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Minehead - Middle Town

Journey into the heart of Minehead past the almshouses which literally arrived on a storm, discover how the great fire of Minehead came to pass in 1791 and the spectacle of the first aeroplane to land on Minehead sands.

Welcome to the Middle Town hidden history Storywalk around Minehead. This trail is designed to be like a skimming stone of interesting facts, myth, history and tales linked to this location. The walks are designed to be read aloud to family and friends and to embellish your experience of this place.

Plus we've hidden some Somerset dialect words in local businesses.

Allow an hour at an amble.

These digital trails are maintained through continued support from Minehead BID, Minehead Information Centre and Somerset County Council.
Directions - This trail begins outside the Minehead Information Centre between the Beach Hotel and Minehead railway station, Warren Road, Minehead TA24 5AP What3words address ///yummy.nights.drama 51.207026, -3.4698910
Chapter one

The Star of the West

130 years or so ago, the fortunes of Minehead and surrounding hills changed as the train line was extended here. The Grand Beach Hotel (today the YMCA) opened at the same time ready to receive new visitors and holiday makers. At the time a pamphlet enthused about the town, describing it as

‘The Star of the West and comparable to Torquay'

it goes on to say that Minehead

'has few of the disagreeables of the general run of the sea side towns'
Chapter two

The Station and Beatle-Mania

Minehead railway station is a great location to start this trail, it has been the landing point for visitors for over 100 years now and the perfect point for exploration and discovery of this great town.

The West Somerset Railway, originally extended from Watchet in 1874, and was constructed to connect people and commerce with the town and its assets. From holiday makers to cattle, from soft fruit to iron ore, from ballast to barrels of pickled herring, all have come and gone on this railway over the years.

In fact so many visitors came that camping cabins were installed along the railway line to support the influx, but with the onset of war, these were then re-purposed.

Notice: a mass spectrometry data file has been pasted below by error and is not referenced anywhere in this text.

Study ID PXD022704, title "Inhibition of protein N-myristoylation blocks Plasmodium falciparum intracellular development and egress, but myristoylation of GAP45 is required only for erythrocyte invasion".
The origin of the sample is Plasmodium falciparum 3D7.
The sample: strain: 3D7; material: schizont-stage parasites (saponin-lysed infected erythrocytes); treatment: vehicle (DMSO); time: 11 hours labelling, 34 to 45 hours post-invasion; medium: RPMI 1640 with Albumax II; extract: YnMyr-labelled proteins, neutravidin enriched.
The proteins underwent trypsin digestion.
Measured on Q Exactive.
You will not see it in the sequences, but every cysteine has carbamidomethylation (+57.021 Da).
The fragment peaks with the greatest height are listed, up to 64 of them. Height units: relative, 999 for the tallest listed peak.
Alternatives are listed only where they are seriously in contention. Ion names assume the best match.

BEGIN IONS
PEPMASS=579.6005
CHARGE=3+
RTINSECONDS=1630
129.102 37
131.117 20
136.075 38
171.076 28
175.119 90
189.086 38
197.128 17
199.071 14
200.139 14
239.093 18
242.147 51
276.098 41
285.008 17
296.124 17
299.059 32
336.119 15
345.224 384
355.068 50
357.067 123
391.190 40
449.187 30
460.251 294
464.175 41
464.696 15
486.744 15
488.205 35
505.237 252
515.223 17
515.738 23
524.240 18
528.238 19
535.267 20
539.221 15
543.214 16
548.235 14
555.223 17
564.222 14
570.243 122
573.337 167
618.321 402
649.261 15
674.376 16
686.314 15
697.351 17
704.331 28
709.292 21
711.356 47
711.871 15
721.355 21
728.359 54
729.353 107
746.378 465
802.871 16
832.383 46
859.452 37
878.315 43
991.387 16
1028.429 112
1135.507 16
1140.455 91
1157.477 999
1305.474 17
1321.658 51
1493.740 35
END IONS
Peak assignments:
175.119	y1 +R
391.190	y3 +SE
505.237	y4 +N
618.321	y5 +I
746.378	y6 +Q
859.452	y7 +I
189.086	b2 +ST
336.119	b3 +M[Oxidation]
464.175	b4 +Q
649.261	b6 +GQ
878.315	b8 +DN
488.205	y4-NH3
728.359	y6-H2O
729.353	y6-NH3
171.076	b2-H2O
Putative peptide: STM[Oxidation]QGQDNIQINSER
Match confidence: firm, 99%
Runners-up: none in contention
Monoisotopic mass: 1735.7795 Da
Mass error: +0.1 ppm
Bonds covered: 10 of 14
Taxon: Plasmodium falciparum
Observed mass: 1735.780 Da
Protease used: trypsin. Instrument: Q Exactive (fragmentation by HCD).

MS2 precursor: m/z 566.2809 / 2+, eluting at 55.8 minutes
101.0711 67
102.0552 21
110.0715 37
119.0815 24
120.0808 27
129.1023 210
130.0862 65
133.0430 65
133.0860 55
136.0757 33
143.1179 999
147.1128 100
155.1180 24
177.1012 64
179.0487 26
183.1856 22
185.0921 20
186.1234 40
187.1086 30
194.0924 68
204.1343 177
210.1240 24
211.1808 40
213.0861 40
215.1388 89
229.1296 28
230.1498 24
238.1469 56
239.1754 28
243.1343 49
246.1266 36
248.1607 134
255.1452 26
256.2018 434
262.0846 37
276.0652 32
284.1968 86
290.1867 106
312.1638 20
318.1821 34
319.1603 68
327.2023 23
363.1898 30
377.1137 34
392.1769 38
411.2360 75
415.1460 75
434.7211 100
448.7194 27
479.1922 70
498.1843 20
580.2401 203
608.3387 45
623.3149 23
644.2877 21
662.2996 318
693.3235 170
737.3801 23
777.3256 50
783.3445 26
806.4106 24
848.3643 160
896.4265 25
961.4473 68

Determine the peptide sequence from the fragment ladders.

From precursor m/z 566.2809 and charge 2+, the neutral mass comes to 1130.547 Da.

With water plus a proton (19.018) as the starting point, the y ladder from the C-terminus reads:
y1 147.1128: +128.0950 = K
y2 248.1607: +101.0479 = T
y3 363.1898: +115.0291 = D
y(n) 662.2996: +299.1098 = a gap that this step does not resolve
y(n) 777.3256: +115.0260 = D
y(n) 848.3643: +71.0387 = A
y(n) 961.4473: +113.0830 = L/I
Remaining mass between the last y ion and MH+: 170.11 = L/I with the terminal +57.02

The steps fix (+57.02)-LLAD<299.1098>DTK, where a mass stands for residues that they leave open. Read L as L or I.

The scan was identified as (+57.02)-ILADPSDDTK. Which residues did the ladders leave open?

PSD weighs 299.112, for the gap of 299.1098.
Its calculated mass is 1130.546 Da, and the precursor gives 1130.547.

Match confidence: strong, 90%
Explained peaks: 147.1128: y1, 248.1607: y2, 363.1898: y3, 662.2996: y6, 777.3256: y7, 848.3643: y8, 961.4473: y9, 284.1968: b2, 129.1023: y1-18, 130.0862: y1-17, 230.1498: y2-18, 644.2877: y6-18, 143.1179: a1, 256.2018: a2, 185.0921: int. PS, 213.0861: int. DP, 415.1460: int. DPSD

In the 1960's, Beatle-mania was at its peak and the fab four came to town to film ‘A Hard Day's Night'. It was March 1964 and two local school girls Marian Keery and Cynthia Wilkinson (13 and 14 at the time) both skipped school, to catch a glimpse of the fab four before being manhandled away by police officers.

The Beatles were here for two days, filming along the railway line. On the second day the two young girls didn't even need to play truant as the entire school was given the day off to go and see them!
Chapter three

The Beeching Closures

When the Beatles passed this way the line was already marked for closure by Lord Beeching as were hundreds of other miles of branch lines throughout the country.

In 1971 the inevitable came and closure happened, but in 1973 the local council bought the weed-strewn line and out of these ashes rose The West Somerset Railway Company. It took a few years to get the line operational again under its new charitable status but today it stands as the longest standard gauge heritage railway in Britain.

The image above was taken during the first world war and depicts mules being exported to the front line. Portuguese handlers broke and trained the animals on Exmoor first, having arrived from North America before their deployment to the front lines.

The hidden Somerset dialect words.

These Storywalks have hidden a few old Somerset dialect words in cafes and businesses along the trails. The Minehead Information Centre here, knows what a sparrow-bill (pronounced spaar'u-bee'ulz) is. To find out you'll have to pop in and ask before you move on.
Directions - From Minehead Information Centre and facing the railway station turn left and walk around the front of the Beach Hotel and the next chapter will reveal.
Chapter four

Stage Coach to Lynton

The sight of the stage coach collecting passengers in Minehead, heading up The Avenue to The Plume of Feathers and then on towards Porlock and Lynmouth graced this location daily for the best part of a hundred years. At The Ship Inn, which sits at the foot of Porlock Hill seven miles west of Minehead, a team of two horses were stabled to assist the stage coach up the famously steep incline and over the moors.
Chapter five

Porlock Hill

But it would have been the return journey that would have been for those of a stronger nerve, for rather than use brake shoes, which were weak and ineffectual, they used drags or skids to slow the descent. The rear wheels of the stagecoach were literally locked in metal gutters, rendering them unable to turn, the horses would then drag the coach down the slope! These can be just seen in the image taken on the Porlock Hill descent.